Blurb. It's one of those words that, if you say it many times in a row, begins to lose its sense of word-ness.
If you take a look around the internet for opinions about blurbs, you'll find they run the whole spectrum. From being essential to the sales of your book to not mattering at all. (The site MakeYourBookFamous.com puts quite a bit of emphasis on blurbs, guiding you over to its parter site, ContactAnyCelebrity.com so you stalk famous people to get endorsements.) Regardless of where you stand on the blurb spectrum, the fact remains that books continue to sport as many positive blurbs as possible, provided they say something nice, and most especially if they use the phrase "tour de force." So obviously publishers and marketers think blurbs are working to a certain degree, which means the blurb question - to blurb or not to blurb - rages on.
This week, The New York Times Sunday Book Review featured an essay called "He Blurbed, She Blurbed" by Rachel Donadio, which looked at the role of blurbs in the lives of a number of authors and books - from David Sedaris to Zadie Smith to Dave Eggers. And last week's essay "Why won't you blurb me?" from first-time novelist Rebecca Johnson on Salon showed the blurbing problem from the I-wish-I-knew-more-famous-writers point-of-view, ending with the conclusion that "So much of blurbing process is a corrupt quid pro quo."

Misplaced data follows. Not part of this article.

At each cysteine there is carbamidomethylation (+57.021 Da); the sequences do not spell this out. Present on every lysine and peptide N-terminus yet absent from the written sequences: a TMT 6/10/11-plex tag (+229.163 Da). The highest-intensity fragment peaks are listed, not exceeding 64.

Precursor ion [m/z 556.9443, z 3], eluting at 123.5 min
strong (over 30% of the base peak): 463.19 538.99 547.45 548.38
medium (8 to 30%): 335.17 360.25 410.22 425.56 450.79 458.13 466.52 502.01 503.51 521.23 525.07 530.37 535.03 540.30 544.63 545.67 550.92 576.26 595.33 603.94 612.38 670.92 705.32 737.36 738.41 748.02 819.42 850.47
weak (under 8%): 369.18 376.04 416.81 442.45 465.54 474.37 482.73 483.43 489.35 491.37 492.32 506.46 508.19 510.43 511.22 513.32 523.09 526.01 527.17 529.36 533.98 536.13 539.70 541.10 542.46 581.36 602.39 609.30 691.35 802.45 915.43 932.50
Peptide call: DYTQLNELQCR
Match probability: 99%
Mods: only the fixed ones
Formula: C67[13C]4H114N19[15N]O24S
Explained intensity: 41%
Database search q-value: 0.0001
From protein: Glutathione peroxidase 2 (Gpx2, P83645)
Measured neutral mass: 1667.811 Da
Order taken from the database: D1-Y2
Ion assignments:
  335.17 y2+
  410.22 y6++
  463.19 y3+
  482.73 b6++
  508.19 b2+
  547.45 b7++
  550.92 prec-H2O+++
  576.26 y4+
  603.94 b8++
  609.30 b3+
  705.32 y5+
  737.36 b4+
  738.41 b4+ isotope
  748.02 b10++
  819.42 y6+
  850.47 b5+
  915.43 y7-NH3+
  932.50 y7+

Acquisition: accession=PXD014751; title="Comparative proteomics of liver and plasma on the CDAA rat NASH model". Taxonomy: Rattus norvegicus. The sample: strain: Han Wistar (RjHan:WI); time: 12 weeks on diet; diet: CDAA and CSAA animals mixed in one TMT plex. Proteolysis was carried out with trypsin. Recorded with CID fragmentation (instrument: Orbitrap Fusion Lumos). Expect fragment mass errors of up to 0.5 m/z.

Kind of depressing. For a blurb-related laugh, consider this sentence from blogger Max Ross from The Rake: "I've been taught to trust blurbs about as far as I can throw them, which is roughly about as far as I can throw a book, which is not very far, because I am quite weak, my muscles having been described as sauce-like." You can read his great blog post about blurbs (say that five times fast), "Judging a Book by its (Back) Cover." The post ends with a short quiz which asks you to identify the famous book by its blurb(s). Perfect for book dorks. Let us know your score!